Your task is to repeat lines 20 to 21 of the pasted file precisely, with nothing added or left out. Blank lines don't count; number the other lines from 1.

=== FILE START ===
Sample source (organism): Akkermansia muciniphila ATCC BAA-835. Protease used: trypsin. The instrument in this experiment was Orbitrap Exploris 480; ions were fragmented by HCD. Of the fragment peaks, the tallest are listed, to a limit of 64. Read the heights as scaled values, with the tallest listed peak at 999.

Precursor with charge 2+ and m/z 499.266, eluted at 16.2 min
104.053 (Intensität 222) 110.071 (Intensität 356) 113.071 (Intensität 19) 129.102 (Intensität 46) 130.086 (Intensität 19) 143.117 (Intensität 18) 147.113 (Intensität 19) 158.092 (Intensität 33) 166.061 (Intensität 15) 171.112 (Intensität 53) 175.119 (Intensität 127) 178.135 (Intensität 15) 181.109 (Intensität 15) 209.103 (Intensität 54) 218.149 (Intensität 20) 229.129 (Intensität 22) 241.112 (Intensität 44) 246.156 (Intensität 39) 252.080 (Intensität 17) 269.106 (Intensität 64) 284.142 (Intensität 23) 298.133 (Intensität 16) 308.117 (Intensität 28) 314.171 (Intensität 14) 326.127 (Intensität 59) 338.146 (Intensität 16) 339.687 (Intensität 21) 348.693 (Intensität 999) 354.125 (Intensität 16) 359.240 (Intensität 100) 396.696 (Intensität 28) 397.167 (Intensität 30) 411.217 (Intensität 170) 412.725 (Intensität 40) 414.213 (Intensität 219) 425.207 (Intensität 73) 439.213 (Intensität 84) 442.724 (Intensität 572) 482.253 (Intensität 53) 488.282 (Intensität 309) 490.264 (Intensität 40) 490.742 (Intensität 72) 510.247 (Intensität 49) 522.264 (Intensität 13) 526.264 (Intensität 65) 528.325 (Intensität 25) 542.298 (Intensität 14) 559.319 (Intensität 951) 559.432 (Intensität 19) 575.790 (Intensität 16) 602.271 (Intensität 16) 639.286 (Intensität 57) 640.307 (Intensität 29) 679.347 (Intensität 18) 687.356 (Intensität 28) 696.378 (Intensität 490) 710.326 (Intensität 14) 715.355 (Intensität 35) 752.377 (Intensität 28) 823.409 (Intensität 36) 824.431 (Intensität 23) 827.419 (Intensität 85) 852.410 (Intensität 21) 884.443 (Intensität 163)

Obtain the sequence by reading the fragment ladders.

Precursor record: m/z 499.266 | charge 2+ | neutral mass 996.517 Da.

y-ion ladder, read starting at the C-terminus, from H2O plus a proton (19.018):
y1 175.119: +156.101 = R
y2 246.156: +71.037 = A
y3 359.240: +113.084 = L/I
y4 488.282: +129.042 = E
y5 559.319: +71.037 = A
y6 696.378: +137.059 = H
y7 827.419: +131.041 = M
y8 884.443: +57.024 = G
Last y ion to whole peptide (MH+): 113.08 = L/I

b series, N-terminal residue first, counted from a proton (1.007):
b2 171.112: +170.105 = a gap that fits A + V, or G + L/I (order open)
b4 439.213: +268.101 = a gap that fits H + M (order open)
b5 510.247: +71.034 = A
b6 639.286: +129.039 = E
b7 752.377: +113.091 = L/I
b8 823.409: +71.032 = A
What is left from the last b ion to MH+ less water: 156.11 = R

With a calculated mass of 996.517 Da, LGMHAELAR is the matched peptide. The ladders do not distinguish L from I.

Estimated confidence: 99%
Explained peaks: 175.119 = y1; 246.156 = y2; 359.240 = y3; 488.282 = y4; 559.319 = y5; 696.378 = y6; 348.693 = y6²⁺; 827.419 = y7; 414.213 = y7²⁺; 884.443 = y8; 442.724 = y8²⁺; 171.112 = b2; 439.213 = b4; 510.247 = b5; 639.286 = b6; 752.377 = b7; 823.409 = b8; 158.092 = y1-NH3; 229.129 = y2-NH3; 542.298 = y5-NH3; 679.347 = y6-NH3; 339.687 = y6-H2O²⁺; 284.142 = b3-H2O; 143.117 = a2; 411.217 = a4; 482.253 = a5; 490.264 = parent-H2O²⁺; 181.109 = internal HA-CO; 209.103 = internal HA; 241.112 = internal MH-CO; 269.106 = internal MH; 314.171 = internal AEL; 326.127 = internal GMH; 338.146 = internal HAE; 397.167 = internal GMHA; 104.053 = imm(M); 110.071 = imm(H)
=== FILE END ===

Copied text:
b6 639.286: +129.039 = E
b7 752.377: +113.091 = L/I